We all get comfortable with our tools and supplies when we lose ourselves in a hobby or craft. Needle felting is no different – we gravitate to the same needle sizes and wool time and time again because we are confident with the results we will get. We take on new creatures but want to predict how the materials will behave in our hands.
If you are not sure what you have been using in your felting it’s time you started paying attention and purchasing wool that is labeled because there are a lot of variations in how the different breeds felt. You may be missing out on the breeds of wool that will make you love needle felting even more. So I want to challenge you to try new materials by giving you a bit of an overview of what to expect when you work with each of these types of wool.
Gotland sheep have beautiful, lustrous long curly fiber in a wide range of grays. The curly wool is super shiny and soft and their pelts are prized worldwide. While limited to their natural shades of gray, Gotland is available in roving and curly locks which both give your sculpture to a shiny look, much like the sheep itself. It is harder to work with than many, as it does not easily grab the smooth fiber making it a bit frustrating to needle felt. Give it a try when you want a shiny gray finish.
Merino wool is a very popular choice among needle felters because of it’s soft fine texture. Merino is amazingly soft and lovely but its superfine fibers can be difficult to felt down. The most frustrating thing for me though is the fact that after a considerable amount of time felting it is still spongy and never seems to get solid. My suggestion would be (if you want that soft texture and the soft look it gives) to use Merino on the outside of your already felted sculpture. It can still be difficult in my opinion to get it felted down without flyaways and get good coverage.
The most amazing thing I have found in my research of Shetland Sheep wool is the variation in colors. I knew you could find a variety of beautiful natural colors within the breed but didn’t realize just how many different colors they are known for! There are also three fleece types yet from what I have read, I believe the single coated Shetland would be the best for felting. I love the variety of natural colors available in Shetland. It is difficult to dye wool that looks natural and so it is fun to work with all of the natural Shetland colors available to achieve a natural, realistic-looking fur coat on a sculpture.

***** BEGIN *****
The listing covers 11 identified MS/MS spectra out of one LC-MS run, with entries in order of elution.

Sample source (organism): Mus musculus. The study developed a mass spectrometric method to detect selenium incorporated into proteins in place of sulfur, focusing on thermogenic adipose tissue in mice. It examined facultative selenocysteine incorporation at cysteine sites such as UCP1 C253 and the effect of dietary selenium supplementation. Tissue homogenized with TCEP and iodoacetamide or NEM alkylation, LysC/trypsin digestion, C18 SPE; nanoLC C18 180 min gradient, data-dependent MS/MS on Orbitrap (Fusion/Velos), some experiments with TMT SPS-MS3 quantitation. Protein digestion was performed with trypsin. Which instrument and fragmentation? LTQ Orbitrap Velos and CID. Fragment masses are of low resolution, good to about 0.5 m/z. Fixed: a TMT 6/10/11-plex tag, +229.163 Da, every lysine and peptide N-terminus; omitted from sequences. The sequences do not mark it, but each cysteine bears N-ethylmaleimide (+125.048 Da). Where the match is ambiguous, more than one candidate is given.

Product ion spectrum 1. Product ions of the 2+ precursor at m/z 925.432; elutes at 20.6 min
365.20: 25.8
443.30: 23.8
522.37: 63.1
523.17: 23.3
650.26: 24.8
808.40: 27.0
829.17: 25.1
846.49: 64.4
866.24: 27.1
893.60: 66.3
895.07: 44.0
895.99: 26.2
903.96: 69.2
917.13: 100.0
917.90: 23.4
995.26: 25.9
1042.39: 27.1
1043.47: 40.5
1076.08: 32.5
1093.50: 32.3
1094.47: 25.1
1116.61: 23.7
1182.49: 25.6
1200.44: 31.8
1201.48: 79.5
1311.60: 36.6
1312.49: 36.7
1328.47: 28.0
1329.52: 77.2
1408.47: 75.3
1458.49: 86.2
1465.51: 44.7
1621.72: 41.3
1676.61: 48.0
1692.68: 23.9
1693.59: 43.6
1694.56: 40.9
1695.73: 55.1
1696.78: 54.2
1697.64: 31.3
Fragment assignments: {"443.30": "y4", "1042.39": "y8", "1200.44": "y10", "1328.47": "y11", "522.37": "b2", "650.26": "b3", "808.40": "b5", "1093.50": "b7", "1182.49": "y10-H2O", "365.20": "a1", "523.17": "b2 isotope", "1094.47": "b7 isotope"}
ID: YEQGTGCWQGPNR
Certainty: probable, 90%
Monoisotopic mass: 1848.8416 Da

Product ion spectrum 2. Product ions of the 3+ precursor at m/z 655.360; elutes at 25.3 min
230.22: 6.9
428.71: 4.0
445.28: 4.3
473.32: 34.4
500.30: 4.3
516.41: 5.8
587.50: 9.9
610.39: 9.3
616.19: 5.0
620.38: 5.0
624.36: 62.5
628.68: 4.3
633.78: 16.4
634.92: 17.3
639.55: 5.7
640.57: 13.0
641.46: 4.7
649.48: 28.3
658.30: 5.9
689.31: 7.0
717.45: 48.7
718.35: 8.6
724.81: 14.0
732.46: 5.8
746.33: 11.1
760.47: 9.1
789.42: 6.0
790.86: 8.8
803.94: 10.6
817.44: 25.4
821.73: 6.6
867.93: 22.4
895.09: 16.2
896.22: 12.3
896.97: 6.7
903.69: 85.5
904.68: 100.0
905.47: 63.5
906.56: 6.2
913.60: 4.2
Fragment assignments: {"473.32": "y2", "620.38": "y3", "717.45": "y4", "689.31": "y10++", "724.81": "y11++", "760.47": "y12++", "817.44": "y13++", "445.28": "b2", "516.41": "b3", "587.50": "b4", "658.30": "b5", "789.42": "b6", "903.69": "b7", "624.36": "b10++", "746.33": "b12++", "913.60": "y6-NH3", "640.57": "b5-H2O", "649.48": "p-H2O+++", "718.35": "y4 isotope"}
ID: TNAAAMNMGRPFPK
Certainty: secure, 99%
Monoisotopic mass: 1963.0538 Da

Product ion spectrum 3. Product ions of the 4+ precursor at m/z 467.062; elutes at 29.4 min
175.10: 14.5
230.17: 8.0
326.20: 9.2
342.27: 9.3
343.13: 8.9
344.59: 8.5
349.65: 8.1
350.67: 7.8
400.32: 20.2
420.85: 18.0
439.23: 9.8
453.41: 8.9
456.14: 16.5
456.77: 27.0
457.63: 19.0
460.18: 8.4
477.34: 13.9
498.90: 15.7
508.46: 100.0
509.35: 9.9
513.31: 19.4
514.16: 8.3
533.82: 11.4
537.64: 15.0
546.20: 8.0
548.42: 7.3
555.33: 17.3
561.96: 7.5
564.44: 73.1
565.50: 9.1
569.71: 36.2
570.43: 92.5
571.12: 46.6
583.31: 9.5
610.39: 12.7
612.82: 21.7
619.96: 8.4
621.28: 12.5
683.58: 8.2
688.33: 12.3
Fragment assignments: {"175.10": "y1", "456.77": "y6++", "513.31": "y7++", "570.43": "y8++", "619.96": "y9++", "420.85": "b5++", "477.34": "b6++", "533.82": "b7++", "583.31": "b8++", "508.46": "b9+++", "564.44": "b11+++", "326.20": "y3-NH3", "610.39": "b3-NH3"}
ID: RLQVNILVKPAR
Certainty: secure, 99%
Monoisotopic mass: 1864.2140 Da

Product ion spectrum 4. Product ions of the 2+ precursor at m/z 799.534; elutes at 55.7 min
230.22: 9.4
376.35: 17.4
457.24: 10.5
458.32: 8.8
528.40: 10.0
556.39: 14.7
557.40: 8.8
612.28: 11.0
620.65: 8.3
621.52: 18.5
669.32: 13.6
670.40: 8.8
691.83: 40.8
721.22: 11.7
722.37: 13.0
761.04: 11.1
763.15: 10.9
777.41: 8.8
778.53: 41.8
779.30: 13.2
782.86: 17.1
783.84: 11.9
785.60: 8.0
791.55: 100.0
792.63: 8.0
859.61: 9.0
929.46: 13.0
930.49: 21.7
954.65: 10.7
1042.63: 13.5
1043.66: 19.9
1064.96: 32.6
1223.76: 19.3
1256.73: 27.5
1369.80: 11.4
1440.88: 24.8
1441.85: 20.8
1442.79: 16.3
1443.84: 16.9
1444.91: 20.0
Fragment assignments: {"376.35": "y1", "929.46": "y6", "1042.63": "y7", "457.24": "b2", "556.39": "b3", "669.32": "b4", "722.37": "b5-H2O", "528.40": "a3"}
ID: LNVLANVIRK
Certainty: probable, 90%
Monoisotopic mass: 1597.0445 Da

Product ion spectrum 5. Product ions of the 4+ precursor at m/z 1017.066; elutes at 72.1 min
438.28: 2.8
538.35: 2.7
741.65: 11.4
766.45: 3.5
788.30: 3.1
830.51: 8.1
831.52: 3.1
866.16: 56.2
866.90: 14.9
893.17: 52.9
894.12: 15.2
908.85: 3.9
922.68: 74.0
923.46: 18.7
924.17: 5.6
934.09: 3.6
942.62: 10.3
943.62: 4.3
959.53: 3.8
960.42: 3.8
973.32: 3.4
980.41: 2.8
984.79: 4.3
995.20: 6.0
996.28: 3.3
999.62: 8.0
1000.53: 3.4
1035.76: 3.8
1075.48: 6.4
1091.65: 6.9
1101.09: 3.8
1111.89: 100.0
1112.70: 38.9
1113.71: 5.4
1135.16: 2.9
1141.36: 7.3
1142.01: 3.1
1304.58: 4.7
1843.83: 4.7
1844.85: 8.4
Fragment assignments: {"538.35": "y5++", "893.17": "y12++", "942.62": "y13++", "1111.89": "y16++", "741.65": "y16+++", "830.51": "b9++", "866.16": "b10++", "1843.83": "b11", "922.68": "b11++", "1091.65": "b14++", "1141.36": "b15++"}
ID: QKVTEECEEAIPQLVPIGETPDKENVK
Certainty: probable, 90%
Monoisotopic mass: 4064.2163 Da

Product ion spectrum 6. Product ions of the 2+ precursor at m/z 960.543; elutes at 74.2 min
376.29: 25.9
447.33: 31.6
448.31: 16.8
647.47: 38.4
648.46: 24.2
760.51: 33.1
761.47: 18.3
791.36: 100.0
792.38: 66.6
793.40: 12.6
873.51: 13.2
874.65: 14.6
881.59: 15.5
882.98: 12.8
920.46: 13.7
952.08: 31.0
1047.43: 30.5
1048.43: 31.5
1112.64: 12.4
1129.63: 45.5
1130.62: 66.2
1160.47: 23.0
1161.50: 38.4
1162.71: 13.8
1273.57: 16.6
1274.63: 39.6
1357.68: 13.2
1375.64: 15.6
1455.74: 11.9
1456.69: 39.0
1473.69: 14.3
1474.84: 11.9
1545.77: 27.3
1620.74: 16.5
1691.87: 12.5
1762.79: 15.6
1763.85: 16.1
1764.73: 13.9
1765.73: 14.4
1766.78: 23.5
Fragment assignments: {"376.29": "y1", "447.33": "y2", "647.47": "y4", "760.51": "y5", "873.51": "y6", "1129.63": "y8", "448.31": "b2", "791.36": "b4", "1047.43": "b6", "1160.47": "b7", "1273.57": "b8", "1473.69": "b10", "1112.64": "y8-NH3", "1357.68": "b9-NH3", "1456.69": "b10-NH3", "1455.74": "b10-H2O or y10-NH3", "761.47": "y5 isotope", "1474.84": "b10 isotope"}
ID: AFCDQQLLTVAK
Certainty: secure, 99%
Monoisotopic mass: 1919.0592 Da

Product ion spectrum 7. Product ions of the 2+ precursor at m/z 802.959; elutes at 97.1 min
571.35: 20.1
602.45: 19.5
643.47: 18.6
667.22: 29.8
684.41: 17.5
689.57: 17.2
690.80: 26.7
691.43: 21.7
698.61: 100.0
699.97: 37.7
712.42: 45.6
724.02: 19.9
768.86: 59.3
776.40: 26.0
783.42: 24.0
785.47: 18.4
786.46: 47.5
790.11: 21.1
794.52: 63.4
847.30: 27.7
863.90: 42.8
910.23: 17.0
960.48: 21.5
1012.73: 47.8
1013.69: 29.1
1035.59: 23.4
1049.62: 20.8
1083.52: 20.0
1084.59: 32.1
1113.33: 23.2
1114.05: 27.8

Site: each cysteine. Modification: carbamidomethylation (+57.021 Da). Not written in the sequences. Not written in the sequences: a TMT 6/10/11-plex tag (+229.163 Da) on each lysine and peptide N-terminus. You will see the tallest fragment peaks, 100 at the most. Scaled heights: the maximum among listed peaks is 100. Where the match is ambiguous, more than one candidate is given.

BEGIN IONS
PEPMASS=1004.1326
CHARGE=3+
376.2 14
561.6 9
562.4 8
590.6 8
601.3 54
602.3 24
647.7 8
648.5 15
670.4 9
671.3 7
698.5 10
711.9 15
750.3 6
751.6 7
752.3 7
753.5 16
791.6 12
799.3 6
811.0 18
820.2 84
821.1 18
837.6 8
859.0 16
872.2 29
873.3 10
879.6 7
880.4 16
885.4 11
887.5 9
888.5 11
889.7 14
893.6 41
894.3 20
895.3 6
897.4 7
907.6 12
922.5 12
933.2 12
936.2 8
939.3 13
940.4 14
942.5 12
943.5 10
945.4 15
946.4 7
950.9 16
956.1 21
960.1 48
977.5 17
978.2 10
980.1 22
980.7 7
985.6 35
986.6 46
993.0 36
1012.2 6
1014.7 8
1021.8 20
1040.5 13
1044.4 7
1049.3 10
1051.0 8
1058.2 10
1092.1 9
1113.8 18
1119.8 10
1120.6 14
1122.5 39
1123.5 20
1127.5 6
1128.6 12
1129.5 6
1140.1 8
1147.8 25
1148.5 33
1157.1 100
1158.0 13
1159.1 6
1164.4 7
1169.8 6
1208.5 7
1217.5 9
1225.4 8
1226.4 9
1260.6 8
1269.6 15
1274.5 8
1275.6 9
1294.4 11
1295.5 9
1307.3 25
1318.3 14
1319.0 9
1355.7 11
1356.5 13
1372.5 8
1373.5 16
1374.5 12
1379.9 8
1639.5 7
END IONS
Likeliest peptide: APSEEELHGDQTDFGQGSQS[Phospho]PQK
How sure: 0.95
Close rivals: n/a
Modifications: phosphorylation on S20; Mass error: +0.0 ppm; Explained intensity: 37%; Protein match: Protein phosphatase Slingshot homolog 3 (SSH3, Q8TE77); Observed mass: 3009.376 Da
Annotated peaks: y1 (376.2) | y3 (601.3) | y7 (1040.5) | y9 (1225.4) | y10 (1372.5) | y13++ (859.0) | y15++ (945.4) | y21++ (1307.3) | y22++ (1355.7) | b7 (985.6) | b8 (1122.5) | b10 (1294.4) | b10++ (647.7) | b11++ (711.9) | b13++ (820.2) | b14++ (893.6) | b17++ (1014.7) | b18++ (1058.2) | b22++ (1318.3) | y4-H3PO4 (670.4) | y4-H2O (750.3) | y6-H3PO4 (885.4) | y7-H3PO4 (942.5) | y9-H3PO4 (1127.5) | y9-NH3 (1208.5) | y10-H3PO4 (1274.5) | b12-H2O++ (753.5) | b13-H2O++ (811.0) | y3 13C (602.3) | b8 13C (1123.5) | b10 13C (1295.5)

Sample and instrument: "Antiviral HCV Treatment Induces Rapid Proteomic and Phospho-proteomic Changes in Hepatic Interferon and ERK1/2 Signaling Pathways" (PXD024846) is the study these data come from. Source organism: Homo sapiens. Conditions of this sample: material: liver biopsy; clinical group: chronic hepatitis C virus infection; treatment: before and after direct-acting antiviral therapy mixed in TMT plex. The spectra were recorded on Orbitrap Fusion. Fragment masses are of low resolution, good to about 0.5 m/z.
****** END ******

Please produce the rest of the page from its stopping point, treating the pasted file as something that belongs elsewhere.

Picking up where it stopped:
Icelandic Sheep have a dual coat, which means they have a fine, soft undercoat called thel and a longer, coarser outer coat called tog. According to the Icelandic Sheep Breeders of North America tog is a true wool and is not a kemp or guard hair. The thel is downy soft and the tog is more like mohair. The tog didn’t felt well and so I attempted to pull it out while felting. The thel, on the other hand, felts like a dream. Perhaps even better than my Romney. So in my opinion, if you can get rid of the tog first it would be amazing to felt with.
I was excited to try felting with Jacob wool and I purchased white, gray and black Jacob wool and began felting with the white. Right away I noticed it was course and the needle didn’t pull it in very well, I tried different sizes of needles and found size 36 worked the best. It was felting but taking longer than I was used to. When it came time to add some black I found that it was finer than the white, but had course hairs throughout – completely unfeltable. What I learned from this is, Jacob wool might be best purchased in person where you are able to feel the roving and check for feltablity.
Blue Faced Leicester Wool
Since we own Blue Faced Leicester sheep I have felted with it before, and I love spinning it into yarn. When comparing it to what I mainly use, Romney, the fiber is a bit smoother and the felting needle doesn’t grab it as easily and quickly. Felting the legs is never my favorite, but I couldn’t get the shape I wanted as easily. It took me longer to felt than it usually does. I used carded wool for the body and some locks from one of our BFL’s for the wool coat. I loved working with the uncarded springy locks. They are soft, lustrous and easily felted into place. They added the perfect texture I was looking for.
Corriedale sheep sport a dense, semi-lustrous medium-fine fleece. It’s especially in demand with hand spinners. Fleece colors include silver, beige, moorit, and black. Overall my experience with felting Corriedale wool was enjoyable. The fiber seemed a bit smoother and the felting needle didn’t seem to grab it as easily and quickly, so it took longer to felt and there were loose fibers that were not pulled in without extra work on my part. It took quite a bit of felting to get it to be solid, but I am happy with the end product.
I found Southdown wool to be very springy to the touch, not extremely soft and not much luster. I liked the creamy/off white color of the wool. I enjoyed felting with Southdown, it was easily grabbed by the felting needle and felted very quickly and solidly. The overall finished look of the sheep is smooth and solid which I like. Overall felting with Southdown was a pleasant experience. If you are a needle felter and someone is offering to give you their Southdown wool, I would definitely take it off their hands.
Are you ready for the next step in your needle felting adventure? The Bear Creek Needle Felting Academy offers the support and direction you need to thoroughly enjoy the process of needle felting with the right materials and tools, plus many time-saving secrets! You will be amazed by what you can create with someone right there with you every step of the way.